We've seen all of this stuff in countless other video games. Scooby-Doo! Unmasked does nothing to make its platforming elements seem fresh or interesting. Furthermore, many of its best gameplay ideas are underutilized. Scooby's costumes are employed primarily as a means to an end, and tend to deactivate once you've triggered the switch or reached the part of the level you're supposed to reach. His attack repertoire has a few snazzy kung fu combinations in it, but you're pretty much forced to use the slide attack all the time, because it gets rid of enemies the quickest and lets Scooby slide right through attacks without taking damage. What kills it the most is that the level designs and puzzles are linear and straightforward, so much so that signs and arrows specifically tell players what to do and where to go next.

To add insult to injury, the game as a whole is very brief. Most players will reach the end in approximately three hours. If you want to achieve 100 percent completion, you can tack on an extra hour in order to track down remaining clues, food items, and trap pieces. The problem isn't the number of levels; there are plenty of them--roughly 30 in all, spread across four theme parks. The problem is that the linear level designs, straightforward puzzles, and brain-dead monsters make the game a veritable speed-run. Bonuses include a monster encyclopedia and a character art gallery. The Xbox game also includes a trailer for the upcoming DVD release of What's New Scooby-Doo - Monster Matinee.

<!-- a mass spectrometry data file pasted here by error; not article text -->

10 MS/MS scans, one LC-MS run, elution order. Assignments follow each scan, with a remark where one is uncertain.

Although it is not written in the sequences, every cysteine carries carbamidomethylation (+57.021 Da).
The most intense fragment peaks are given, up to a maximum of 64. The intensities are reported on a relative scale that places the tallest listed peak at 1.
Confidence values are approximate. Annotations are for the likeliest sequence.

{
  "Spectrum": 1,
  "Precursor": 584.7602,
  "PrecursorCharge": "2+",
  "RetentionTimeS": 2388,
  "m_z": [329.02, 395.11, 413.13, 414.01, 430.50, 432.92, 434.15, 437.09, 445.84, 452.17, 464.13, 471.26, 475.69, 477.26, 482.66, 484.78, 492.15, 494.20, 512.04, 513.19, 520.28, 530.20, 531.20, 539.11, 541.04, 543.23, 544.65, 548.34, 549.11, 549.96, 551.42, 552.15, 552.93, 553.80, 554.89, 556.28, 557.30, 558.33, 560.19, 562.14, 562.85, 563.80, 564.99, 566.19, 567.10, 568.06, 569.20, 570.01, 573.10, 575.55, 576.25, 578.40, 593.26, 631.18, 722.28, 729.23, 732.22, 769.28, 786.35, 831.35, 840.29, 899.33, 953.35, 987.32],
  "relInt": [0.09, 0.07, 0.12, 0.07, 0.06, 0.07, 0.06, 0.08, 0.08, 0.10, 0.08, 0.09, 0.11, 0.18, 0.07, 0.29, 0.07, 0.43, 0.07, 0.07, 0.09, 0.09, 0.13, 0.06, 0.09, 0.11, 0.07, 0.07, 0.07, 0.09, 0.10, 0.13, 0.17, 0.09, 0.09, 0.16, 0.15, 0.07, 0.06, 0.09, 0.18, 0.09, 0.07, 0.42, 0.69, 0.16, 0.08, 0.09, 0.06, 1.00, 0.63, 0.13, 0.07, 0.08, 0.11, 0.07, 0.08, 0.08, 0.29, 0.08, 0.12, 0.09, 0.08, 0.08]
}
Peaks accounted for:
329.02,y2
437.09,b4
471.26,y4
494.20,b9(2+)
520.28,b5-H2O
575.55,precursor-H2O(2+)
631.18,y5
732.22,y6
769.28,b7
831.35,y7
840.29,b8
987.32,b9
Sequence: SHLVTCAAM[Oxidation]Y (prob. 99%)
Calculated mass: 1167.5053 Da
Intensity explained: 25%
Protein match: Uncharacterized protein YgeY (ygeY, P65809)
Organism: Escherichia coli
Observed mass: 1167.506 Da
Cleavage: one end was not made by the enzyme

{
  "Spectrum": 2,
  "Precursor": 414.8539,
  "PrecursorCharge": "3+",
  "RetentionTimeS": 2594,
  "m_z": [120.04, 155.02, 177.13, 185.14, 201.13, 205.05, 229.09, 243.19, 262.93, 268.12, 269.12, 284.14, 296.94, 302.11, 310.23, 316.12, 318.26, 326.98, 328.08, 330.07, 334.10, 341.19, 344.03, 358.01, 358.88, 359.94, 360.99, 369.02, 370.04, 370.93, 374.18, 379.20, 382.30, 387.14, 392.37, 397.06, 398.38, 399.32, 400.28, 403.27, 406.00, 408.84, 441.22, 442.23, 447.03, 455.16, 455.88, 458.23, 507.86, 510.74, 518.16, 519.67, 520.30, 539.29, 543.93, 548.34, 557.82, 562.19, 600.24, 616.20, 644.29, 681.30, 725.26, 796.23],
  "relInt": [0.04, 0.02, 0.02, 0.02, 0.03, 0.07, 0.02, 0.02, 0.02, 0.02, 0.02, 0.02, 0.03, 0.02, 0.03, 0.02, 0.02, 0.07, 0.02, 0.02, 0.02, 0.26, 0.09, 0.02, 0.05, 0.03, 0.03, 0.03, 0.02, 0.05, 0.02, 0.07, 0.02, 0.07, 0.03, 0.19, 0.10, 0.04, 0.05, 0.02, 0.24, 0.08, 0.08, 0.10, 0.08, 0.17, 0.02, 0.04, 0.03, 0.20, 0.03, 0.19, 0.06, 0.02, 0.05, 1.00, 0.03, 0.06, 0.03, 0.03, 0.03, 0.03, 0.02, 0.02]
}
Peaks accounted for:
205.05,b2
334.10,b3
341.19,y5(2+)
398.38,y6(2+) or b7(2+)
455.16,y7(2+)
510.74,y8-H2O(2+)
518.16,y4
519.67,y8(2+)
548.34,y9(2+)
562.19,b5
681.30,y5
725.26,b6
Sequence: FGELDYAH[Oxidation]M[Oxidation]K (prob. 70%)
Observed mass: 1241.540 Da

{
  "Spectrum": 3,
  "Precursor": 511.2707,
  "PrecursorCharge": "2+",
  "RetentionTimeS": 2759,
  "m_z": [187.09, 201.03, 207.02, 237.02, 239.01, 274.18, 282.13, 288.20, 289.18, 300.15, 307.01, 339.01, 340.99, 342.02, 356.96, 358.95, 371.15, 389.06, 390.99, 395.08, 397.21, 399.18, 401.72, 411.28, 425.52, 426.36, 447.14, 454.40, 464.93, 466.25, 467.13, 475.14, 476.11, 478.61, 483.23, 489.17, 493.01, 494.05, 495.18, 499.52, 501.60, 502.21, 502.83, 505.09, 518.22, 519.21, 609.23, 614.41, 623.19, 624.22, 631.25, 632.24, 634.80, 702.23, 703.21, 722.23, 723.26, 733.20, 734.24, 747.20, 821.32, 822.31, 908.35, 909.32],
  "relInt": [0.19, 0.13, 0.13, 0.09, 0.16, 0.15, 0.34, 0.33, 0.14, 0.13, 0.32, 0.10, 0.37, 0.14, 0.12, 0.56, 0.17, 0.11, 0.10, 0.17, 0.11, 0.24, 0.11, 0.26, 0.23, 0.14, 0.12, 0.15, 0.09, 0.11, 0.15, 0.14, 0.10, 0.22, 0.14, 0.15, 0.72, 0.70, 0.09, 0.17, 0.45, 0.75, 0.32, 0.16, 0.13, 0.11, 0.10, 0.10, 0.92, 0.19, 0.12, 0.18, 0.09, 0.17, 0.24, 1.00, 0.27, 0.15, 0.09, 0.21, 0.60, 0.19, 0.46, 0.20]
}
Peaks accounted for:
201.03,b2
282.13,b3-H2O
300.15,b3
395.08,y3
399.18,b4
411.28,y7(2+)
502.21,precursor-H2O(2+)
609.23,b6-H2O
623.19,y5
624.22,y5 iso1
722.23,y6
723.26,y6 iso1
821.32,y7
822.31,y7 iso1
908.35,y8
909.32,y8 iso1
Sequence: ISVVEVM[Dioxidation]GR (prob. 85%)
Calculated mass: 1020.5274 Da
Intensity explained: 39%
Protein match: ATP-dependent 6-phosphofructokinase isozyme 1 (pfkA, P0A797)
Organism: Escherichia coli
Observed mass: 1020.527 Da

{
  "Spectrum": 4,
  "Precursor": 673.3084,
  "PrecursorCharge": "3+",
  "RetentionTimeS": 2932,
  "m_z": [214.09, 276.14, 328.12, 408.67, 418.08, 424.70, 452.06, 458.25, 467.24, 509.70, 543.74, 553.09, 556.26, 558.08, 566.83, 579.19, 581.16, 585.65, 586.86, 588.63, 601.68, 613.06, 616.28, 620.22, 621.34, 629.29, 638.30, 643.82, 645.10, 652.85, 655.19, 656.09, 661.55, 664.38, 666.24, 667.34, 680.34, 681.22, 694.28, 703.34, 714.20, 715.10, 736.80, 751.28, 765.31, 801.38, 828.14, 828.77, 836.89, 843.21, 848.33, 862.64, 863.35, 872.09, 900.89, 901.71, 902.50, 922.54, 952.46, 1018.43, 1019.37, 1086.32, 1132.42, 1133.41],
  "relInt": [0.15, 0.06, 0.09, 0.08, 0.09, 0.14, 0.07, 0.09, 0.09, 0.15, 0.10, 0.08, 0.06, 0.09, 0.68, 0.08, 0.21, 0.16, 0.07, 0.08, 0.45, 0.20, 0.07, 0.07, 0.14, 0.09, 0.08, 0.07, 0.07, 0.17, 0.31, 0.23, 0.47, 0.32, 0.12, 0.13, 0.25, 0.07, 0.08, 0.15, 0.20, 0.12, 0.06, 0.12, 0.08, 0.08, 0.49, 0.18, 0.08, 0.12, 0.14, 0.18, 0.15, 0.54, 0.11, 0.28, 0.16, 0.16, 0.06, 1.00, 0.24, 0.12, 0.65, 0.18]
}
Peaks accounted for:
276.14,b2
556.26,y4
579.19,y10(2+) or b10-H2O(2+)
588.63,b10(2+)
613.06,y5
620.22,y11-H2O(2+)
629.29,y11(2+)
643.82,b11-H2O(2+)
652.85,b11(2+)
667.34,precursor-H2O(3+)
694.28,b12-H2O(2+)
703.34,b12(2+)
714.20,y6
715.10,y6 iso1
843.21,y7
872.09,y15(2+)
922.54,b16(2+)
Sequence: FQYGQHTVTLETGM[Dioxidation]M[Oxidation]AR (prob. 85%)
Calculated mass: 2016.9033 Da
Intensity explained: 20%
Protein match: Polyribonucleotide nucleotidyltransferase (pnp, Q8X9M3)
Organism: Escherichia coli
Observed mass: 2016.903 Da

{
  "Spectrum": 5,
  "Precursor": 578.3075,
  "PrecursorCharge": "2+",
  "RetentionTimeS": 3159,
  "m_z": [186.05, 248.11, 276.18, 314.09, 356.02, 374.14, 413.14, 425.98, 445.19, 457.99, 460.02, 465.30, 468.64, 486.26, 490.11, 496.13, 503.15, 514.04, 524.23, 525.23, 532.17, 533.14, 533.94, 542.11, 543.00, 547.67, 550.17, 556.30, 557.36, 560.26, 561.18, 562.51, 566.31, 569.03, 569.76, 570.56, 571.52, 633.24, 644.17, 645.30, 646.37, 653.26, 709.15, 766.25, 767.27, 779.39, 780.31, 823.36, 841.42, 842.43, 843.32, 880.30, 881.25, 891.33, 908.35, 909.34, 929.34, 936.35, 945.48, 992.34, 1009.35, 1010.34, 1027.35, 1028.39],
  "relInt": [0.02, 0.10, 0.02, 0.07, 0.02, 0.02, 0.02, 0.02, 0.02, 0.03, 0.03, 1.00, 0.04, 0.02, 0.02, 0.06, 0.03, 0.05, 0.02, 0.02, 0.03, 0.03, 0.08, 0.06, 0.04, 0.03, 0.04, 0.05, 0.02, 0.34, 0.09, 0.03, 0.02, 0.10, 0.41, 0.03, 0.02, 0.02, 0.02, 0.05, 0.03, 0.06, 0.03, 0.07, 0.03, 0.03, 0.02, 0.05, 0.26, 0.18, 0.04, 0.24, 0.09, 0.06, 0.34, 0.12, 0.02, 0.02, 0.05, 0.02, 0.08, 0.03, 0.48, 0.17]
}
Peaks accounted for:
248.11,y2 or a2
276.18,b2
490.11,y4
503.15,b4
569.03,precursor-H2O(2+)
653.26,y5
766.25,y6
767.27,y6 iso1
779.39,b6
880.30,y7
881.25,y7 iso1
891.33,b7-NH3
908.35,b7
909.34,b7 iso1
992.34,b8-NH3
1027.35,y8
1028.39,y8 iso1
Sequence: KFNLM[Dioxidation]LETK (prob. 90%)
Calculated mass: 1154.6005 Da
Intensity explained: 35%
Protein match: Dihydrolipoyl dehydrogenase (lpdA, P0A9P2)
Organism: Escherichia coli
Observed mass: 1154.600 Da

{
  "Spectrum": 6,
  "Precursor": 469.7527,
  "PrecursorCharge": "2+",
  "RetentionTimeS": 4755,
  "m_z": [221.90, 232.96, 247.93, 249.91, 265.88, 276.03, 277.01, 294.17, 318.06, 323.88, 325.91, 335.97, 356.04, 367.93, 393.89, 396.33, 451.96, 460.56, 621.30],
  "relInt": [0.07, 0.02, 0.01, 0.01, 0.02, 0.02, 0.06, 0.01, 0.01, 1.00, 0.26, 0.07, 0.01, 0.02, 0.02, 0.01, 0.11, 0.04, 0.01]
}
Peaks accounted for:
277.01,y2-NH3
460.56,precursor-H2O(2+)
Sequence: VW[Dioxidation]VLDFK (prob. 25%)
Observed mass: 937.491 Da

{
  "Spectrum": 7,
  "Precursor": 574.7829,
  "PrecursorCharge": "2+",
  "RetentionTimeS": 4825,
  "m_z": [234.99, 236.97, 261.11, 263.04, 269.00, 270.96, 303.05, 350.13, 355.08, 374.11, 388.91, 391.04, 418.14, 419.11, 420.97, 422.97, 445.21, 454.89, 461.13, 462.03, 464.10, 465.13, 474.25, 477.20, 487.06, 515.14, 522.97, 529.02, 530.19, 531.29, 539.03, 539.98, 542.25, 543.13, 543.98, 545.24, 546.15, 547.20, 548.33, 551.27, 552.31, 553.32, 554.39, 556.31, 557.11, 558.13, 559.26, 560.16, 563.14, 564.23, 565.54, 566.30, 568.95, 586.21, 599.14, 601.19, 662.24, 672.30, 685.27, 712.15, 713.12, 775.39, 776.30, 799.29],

Different costumes give Scooby different abilities, such as kung fu and flight.
Different costumes give Scooby different abilities, such as kung fu and flight.

Even though the game itself is weak, the ride may be worthwhile if you're a Scooby-Doo fan. The story is captivating and the game mimics the sights and sounds of the cartoon extremely well. Scooby, Fred, Daphne, and all of the other characters and monsters are cel-shaded, packed with polygons, and fluidly animated, so they move around just like animated cartoon characters. That degree of detail isn't evident in the backgrounds, but the large levels and Tony Hawk-style free-roaming make up for the murky textures in the scenery. By the same token, the upbeat music and the voice work turned in by the cartoon's voice actors mean the soundtrack is faithful to the cartoon.

All told, Scooby-Doo! Unmasked isn't much of a game, but it is a decent way to interact with a feature-length Scooby-Doo story.

The Good

  • Looks and sounds just like the cartoon
  • Intricate feature-length story
  • Nice cel-shaded characters

The Bad

  • Dull and repetitive platforming
  • Easy levels, dumb enemies
  • Scooby's hero costumes underused
  • Game ends too soon